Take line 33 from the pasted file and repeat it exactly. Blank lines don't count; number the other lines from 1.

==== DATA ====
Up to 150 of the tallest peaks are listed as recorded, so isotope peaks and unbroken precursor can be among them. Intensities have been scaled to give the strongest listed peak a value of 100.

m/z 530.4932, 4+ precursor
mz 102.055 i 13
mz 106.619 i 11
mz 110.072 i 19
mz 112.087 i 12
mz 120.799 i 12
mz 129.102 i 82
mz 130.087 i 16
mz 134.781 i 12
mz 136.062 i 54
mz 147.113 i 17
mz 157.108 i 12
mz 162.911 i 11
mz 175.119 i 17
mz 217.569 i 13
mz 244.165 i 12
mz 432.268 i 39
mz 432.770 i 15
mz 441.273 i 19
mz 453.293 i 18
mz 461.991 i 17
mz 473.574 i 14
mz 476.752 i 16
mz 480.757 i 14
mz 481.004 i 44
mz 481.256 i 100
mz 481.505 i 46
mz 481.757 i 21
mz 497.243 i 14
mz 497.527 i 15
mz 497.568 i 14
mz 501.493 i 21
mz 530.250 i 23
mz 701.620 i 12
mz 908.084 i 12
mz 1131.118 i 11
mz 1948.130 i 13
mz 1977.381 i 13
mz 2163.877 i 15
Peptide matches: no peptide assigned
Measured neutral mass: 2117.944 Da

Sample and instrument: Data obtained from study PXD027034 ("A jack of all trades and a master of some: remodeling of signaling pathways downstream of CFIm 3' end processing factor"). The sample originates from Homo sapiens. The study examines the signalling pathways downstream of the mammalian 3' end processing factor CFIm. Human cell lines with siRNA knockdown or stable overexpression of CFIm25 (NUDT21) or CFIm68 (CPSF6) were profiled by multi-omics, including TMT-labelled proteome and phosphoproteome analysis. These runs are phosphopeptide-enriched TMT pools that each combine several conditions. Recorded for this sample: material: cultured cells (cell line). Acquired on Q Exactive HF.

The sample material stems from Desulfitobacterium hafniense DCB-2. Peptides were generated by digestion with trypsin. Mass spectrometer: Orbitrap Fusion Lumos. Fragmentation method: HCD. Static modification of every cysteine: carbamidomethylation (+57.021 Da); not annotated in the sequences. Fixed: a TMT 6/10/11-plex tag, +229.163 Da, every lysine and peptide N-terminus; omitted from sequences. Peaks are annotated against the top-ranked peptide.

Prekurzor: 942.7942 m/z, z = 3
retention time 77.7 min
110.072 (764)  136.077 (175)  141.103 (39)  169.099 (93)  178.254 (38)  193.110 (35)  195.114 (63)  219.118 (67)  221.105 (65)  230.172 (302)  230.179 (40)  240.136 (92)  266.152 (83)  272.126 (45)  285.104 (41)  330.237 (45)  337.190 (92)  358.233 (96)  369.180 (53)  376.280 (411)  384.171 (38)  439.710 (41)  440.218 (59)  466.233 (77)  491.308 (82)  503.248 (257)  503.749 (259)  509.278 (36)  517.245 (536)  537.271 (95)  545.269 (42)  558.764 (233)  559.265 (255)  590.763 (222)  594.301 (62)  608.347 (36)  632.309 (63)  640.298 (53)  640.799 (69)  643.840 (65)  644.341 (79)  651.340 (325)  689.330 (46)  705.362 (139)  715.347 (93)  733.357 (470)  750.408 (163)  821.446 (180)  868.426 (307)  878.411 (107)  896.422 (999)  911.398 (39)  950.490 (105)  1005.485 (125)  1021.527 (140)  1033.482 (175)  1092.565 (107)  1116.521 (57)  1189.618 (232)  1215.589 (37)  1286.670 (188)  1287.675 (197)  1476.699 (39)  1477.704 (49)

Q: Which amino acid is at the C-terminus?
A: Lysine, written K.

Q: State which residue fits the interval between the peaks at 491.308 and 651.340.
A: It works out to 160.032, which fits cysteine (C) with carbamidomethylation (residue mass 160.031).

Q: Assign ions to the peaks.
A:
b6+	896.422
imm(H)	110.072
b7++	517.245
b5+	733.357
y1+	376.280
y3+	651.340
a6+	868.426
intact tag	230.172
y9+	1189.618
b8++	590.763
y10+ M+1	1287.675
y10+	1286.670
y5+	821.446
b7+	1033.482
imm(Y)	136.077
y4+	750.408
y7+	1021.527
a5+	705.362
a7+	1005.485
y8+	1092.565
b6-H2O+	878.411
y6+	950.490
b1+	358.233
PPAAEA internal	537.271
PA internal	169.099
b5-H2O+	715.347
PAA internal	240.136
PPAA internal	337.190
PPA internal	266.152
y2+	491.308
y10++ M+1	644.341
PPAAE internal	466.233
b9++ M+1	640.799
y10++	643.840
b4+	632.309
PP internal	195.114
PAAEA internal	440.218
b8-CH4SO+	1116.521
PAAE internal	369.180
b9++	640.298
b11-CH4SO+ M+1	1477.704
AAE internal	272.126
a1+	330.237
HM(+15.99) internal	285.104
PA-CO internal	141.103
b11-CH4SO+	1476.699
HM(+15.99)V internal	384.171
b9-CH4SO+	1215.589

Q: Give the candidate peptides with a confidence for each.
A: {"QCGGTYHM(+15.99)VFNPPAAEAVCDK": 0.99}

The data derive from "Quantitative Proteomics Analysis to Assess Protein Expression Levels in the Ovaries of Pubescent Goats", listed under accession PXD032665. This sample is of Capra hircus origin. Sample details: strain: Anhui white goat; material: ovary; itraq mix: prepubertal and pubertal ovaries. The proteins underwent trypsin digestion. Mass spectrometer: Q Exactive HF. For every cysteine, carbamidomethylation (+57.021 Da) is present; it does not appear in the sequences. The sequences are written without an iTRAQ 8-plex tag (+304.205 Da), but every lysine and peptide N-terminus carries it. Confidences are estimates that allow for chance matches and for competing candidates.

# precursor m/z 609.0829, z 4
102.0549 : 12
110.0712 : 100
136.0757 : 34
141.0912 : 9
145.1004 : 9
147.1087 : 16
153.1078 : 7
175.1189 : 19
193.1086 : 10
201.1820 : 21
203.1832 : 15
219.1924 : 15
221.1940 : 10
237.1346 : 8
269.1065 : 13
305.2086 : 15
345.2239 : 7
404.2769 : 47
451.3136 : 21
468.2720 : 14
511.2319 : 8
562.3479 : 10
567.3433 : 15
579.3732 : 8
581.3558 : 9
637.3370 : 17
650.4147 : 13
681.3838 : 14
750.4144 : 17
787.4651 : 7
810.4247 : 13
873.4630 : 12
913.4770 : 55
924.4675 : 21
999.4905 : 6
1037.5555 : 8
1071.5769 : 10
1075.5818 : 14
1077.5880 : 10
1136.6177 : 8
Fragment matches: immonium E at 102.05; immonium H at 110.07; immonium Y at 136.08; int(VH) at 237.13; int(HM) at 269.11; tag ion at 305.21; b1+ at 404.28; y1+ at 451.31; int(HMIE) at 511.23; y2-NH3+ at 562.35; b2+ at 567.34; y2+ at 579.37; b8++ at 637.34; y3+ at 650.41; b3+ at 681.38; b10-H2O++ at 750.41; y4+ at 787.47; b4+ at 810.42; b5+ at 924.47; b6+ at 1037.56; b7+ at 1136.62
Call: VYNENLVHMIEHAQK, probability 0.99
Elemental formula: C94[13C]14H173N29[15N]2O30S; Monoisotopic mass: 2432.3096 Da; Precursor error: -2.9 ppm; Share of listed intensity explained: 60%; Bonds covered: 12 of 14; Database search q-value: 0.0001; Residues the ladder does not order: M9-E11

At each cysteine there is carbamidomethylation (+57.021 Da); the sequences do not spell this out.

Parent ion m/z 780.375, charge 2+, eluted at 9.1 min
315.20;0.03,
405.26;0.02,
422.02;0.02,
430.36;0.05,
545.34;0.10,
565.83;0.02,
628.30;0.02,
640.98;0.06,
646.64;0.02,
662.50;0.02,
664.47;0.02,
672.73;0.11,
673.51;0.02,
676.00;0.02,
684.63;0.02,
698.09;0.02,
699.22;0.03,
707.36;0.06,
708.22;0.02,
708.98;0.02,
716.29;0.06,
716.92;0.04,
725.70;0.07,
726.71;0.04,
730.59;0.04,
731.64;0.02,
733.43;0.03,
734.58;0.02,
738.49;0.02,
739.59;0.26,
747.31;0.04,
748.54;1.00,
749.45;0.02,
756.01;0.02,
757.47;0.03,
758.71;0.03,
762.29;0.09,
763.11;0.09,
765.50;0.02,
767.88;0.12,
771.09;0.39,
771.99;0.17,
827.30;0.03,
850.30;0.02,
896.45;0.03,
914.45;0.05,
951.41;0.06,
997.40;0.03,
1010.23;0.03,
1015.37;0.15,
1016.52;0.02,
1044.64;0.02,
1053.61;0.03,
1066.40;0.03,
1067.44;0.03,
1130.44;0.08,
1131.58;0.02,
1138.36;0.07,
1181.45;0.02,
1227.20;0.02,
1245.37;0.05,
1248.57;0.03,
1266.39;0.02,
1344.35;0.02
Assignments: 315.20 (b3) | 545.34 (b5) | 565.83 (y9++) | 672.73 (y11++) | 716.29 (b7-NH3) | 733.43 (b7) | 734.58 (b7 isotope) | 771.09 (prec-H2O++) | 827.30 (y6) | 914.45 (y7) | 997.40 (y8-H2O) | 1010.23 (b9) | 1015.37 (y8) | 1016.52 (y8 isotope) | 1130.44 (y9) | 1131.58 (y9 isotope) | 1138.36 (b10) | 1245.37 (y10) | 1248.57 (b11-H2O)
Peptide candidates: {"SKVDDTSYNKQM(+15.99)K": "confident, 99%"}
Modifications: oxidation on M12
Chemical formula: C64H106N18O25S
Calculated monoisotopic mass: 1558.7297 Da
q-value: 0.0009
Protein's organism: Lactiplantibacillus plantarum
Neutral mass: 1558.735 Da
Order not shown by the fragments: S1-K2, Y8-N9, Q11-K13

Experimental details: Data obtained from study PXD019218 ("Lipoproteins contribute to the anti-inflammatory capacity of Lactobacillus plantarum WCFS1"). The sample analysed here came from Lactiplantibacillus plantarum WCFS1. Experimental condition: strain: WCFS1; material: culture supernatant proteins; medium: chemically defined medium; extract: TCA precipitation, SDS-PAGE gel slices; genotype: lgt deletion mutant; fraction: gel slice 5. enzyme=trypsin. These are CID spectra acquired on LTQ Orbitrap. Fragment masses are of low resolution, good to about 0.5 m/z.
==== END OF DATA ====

mz 501.493 i 21